Ruined it! The novels I studied in high school


This may come as a surprise, but English was my least favourite subject at high school. (Side note: I don’t know if it’s the same outside of Victoria, Australia, but down here “English” is where we study books, write essays, analyse articles, learn public speaking etc.) For someone who loves reading and loves writing, I always dreaded those hours at school where I’d have to do exactly those things.


I don’t know about you, but 90% of my English classes were spent hacking apart different media to study their contents. Novels, graphic novels, movies, plays—it didn’t matter, we always managed to butcher them. Ruin them with over-analysis (in my opinion anyway). Today I take a brief look at the six NOVELS I studied during my six years of high school, and the fleeting thoughts and memories I have of each. I’d love to hear your thoughts on the novels you studied (or are studying) in the comments below!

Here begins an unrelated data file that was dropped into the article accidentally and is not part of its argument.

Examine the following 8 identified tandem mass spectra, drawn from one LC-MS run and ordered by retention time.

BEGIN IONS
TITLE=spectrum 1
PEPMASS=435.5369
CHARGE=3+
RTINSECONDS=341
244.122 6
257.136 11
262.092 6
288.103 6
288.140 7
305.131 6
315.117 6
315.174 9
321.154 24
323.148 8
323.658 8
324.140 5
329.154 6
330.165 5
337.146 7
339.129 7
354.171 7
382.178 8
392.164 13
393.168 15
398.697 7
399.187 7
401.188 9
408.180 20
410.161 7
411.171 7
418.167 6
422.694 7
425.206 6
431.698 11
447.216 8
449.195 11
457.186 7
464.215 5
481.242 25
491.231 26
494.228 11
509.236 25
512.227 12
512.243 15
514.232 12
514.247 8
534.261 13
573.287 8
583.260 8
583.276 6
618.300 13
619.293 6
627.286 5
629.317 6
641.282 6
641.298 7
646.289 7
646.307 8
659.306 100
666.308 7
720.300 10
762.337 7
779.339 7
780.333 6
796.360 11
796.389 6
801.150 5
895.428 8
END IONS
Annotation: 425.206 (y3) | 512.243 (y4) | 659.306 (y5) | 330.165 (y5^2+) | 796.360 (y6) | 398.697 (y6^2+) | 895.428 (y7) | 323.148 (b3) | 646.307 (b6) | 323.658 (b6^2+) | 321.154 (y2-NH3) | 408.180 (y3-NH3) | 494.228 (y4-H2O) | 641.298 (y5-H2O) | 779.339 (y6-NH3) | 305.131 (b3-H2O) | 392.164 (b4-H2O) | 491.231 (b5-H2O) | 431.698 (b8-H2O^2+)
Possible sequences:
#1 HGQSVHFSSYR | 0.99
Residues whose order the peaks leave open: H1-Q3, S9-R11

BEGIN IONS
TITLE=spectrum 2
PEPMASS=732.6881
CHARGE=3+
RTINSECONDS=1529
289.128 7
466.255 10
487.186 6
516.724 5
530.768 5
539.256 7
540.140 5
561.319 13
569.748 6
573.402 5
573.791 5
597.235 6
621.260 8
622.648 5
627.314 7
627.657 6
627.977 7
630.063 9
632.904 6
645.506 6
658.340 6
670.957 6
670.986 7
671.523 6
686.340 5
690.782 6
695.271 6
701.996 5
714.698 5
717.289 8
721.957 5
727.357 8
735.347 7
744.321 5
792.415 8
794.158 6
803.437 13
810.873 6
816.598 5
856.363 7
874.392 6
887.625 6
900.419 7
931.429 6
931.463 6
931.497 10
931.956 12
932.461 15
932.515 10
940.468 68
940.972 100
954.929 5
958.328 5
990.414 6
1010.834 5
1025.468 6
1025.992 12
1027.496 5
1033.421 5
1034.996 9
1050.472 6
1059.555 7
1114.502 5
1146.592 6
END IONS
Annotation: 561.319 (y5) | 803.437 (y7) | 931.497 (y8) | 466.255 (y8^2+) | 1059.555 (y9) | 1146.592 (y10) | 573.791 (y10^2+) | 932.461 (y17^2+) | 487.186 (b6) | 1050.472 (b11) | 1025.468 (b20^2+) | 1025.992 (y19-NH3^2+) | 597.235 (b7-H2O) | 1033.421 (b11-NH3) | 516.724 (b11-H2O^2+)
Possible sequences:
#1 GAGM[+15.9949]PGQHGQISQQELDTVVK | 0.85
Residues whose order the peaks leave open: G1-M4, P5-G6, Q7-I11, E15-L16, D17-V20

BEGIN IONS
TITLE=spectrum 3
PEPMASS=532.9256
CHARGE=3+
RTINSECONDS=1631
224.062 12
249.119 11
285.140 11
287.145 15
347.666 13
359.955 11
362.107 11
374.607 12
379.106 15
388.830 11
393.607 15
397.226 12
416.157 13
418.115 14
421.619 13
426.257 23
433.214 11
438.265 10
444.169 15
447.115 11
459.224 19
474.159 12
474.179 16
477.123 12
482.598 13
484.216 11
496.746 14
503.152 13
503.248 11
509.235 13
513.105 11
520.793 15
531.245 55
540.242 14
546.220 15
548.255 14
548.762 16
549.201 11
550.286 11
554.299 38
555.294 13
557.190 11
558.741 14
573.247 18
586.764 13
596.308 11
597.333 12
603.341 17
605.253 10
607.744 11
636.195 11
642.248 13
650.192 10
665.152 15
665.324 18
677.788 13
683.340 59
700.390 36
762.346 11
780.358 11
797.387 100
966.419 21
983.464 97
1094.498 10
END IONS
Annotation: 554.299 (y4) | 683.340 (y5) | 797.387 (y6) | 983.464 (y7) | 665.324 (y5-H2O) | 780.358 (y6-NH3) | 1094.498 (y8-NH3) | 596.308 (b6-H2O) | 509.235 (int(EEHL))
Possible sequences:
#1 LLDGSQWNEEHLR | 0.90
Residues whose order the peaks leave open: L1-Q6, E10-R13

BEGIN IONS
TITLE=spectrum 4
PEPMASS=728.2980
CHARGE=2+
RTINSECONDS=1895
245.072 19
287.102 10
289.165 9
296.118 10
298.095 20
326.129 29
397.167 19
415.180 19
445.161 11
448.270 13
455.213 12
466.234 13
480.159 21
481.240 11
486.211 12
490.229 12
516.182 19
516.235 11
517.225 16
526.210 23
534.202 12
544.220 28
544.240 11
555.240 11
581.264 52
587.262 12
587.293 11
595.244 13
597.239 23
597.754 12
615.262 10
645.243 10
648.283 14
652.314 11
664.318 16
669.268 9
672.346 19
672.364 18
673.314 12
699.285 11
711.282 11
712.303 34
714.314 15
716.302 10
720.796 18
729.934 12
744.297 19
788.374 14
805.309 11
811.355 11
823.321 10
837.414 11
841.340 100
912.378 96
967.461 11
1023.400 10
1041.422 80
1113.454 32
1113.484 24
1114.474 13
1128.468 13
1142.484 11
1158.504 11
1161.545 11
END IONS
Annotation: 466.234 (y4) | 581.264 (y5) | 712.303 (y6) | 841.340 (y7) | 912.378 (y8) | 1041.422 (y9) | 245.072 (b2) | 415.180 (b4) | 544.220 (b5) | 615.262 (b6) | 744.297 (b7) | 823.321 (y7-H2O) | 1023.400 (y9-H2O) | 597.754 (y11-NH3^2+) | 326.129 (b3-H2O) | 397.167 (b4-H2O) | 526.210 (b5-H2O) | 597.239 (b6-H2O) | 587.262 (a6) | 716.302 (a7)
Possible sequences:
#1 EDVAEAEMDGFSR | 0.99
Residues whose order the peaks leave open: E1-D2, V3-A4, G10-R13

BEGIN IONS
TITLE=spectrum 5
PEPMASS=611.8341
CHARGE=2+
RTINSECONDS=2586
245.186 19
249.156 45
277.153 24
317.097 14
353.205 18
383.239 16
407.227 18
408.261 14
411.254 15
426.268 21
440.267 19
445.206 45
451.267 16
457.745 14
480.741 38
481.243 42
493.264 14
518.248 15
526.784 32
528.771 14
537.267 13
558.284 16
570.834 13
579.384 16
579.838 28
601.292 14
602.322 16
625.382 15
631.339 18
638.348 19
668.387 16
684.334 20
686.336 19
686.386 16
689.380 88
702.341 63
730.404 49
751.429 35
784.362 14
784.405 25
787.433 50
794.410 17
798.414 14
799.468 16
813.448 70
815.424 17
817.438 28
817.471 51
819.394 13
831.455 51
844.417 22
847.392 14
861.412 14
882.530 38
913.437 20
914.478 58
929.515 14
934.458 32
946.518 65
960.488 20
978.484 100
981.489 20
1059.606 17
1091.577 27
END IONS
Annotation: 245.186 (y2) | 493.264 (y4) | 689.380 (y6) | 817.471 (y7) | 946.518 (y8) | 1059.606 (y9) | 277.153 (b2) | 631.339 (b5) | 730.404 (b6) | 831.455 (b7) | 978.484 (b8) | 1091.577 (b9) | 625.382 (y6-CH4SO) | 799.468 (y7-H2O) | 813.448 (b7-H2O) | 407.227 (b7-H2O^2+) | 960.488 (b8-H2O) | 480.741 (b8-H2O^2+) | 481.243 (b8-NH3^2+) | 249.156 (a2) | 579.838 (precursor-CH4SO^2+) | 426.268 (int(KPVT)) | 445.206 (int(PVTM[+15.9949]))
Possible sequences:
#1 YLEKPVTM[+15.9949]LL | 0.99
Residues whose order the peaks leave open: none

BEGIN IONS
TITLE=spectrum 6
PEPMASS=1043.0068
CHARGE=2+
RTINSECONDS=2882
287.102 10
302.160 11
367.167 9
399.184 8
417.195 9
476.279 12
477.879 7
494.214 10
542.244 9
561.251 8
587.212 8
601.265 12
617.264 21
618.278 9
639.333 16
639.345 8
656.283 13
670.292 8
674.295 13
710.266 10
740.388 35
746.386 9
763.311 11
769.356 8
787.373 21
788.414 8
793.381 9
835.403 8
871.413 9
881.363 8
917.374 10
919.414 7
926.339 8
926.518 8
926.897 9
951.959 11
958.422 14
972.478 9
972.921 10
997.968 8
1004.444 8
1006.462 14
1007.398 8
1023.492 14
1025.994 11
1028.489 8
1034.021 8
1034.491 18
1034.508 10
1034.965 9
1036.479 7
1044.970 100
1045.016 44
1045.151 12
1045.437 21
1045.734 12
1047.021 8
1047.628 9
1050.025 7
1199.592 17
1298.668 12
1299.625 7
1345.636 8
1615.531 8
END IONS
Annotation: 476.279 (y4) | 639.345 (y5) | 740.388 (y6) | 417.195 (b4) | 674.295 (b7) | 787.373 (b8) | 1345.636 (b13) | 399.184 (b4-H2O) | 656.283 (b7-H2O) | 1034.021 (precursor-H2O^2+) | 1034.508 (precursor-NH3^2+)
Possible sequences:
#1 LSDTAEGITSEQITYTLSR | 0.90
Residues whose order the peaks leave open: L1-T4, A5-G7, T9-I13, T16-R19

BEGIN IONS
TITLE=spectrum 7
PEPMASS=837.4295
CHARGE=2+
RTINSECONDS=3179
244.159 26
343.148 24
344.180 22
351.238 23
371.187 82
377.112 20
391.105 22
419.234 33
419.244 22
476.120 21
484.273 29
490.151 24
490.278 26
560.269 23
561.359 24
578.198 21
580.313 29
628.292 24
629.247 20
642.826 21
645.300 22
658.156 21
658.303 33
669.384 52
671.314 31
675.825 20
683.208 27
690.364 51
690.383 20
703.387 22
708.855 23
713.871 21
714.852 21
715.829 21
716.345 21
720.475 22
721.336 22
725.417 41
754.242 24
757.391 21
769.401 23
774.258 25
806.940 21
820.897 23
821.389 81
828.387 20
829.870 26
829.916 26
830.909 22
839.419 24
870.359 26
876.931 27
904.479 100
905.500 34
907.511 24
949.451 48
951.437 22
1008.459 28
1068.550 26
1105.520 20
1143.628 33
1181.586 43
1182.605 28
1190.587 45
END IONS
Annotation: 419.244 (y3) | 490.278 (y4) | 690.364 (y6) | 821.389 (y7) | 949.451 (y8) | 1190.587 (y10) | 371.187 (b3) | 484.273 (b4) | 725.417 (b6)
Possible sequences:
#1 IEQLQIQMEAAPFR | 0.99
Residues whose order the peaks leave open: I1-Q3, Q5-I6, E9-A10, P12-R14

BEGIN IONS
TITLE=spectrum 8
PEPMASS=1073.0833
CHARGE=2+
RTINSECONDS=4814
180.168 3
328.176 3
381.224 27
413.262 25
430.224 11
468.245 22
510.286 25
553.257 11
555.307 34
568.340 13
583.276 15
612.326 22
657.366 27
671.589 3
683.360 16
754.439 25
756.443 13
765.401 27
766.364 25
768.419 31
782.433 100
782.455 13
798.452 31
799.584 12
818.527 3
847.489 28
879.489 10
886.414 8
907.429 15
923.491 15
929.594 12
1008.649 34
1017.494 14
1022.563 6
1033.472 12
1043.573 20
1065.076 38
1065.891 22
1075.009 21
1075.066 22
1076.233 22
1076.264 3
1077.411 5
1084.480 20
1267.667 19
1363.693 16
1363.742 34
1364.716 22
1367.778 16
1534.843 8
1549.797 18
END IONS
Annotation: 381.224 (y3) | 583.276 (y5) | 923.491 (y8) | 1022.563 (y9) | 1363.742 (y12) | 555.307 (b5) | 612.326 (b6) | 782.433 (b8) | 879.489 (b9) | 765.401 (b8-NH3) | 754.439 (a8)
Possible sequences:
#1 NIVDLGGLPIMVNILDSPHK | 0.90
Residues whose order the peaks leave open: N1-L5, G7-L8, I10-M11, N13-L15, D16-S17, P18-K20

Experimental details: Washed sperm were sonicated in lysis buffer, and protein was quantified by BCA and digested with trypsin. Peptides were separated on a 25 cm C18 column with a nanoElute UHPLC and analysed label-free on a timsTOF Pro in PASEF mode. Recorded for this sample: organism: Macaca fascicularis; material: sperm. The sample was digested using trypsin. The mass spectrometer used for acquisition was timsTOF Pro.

YEAR 7 • Chinese Cinderella by Adeline Yen Mah



MY AGE: 12-13

GENRE: autobiography

1ST THOUGHTS: I first read Chinese Cinderella in primary school and enjoyed it, so I was happy to read it again in my first year of high school. Adeline Yen Mah’s story is a fascinating insight into Chinese culture, and it is written in a very entertaining way.

2ND THOUGHTS: Okay, so studying this book didn’t exactly ruin it for me. I mean, we were only 12, so our assignments centred around researching China and making a shoe that represented us (don’t ask). I think there was one essay involved, which was bearable, if slightly traumatic.



YEAR 8 • The Wind Singer by William Nicholson



MY AGE: 13-14

GENRE: high fantasy | YA

1ST THOUGHTS: I was sceptical at best during my first read of The Wind Singer. Despite being high fantasy—a genre I always adored—there was something…odd…about it. From memory, I’m pretty sure it was the characters.

2ND THOUGHTS: Given the aforementioned oddness of the characters, OF COURSE we spent week after week analysing them. This was probably my introduction to the supernatural ability of English teachers to pluck interpretations from random bits of prose. Having said that, I went ahead and read the rest of this series and LOVED it 😂



YEAR 9 • To Kill a Mockingbird by Harper Lee



MY AGE: 14-15

GENRE: historical | classic